Another thing that I tend to forget as an Independent Adult it that money has value. It is not just a piece of paper with pictures and words on it. One of the first things they suggested to us here at university is that we download an app called “You Need A Budget”. My reaction to this was “Lol.” It turns out that the joke was on me, because I later realised that I was not, in fact, Scrooge McDuck. I was not even a duck. I was an Adult, an Independent One at that, with Expenses. I get a stipend here, and for a long time I thought that “stipend” meant a lifetime’s worth of free things, like it is on the Oprah Winfrey Show. “YOU GET A STIPEND! AND YOU GET A STIPEND! EVERYBODY GETS A STIPEND!”

It wasn’t like that.

I needed a budget.

So I’ve made one, and I’ve done all the other Independent Things that I so looked forward to doing when I was eleven. I have officially been here for a month now, and I feel like I am slowly steering my wayward independence back within my locus of control. I wish, sometimes, that I could switch to being dependent for a while, especially when I’m doing my laundry, or ironing, or trying to fend off Freshman 15. But I’m finding comfort in routines. And the possibility that my garbage man might be Santa Claus.

P.S. If you liked this post – and I’m hoping you did, because you managed to get through 900 words of Mushroom Sup’s drivel – I’d love if you could check out my new blog, SalAD. It’s about my life at university, with dressing. And camels. Lots of camels.


I was walking down memory lane, but then my untied shoelaces tripped me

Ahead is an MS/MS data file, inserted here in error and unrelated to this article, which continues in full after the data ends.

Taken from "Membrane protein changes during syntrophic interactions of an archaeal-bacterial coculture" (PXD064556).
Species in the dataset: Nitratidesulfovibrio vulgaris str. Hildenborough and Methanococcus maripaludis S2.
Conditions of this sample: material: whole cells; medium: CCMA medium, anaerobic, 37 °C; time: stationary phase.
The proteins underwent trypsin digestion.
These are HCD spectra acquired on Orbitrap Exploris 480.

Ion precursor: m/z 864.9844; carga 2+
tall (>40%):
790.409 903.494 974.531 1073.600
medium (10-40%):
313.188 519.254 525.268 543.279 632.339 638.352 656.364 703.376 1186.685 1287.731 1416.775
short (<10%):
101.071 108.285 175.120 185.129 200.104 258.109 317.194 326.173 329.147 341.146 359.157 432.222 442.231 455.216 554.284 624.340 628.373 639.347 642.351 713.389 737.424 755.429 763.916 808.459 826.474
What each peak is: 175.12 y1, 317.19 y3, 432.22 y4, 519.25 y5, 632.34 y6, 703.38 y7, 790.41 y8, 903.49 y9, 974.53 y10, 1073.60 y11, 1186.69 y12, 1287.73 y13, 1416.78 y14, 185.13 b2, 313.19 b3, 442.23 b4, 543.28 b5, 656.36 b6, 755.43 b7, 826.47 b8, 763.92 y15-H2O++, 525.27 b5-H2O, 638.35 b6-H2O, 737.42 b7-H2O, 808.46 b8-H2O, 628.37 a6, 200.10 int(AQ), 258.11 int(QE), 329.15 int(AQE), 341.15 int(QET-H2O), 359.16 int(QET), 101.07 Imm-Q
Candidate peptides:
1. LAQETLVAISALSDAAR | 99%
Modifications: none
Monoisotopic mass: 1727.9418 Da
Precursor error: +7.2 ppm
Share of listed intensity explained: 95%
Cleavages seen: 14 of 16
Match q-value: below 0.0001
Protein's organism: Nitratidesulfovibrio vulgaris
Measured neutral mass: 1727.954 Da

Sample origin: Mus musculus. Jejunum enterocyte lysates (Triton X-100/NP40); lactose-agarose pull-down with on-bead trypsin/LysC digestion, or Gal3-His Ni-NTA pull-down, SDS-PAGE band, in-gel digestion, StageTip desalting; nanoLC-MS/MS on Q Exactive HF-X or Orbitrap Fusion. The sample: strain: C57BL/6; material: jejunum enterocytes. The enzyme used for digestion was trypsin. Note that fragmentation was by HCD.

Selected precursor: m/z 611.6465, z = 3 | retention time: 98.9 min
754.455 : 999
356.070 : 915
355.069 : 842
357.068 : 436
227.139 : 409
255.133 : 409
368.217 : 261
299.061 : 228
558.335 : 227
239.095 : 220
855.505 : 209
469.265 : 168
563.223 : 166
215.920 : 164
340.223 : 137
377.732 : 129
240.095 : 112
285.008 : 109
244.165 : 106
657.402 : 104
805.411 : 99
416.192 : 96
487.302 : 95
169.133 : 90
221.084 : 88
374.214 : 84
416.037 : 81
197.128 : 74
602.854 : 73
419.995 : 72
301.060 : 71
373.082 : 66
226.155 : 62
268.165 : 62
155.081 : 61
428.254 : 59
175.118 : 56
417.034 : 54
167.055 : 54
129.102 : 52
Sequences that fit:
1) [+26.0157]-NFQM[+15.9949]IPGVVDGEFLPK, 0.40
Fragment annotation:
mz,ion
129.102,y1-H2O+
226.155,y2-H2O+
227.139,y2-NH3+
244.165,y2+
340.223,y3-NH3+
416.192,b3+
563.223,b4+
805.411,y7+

Learning how to tie my shoelaces is my earliest memory.

It is also my earliest failure.

Shoelace tying, as a concept, was first introduced to me when I was five years old, by my kindergarten teacher. She gave each of us little pieces of cardboard, with holes though which the shoelaces had been strung, ready and waiting for us to tie them together.

Up until now, shoelace tying was a menial task left to the slaves (apparently, the politically correct term for them nowadays is ‘parents’). We would present to them our shoe-clad feet, and voila! Within seconds, we were ready to go. No mess, no fuss. In fact, I didn’t even notice that shoes had shoelaces until my kindergarten teacher pointed them out.

So needless to say, when we presented with the shoelaces, we were taken aback. What was it? Some of us peered closely at it. Some of us (I won’t say who) began to chew on the alien object, hoping its taste and texture would give us a clue as to its origin.  It didn’t.

“Children, today you will learn how to tie your shoelaces,” announced the kindergarten teacher, her voice containing a tone of glee that immediately raised suspicion in our young minds. “Shoo lay suz,” we repeated after her, in a robotic tone. I didn’t like the sound of the word. It seemed sinister somehow.

“Alright, so, everybody, pick up each end of the shoelace.”

I did that, and smiled. ‘I’m pretty good at this shoelace tying business,’ I thought. ‘I should probably become a professional shoelace tie-er.’

“Okay,” the teacher continued, “Now make two bunny ears. The bunny runs around a tree. The bunny jumps into a hole and then jumps out again.”

I looked up at her, perplexed. Bunnies? Trees? Either I was going completely mad or completely deaf.

She looked straight me at smiled warmly. But to me, it seemed mocking. I could read her mind. ‘Ha!’ She was thinking. ‘I can do something that you can’t.’ (Now that I think of it, I was probably wrong about that. But who knows?)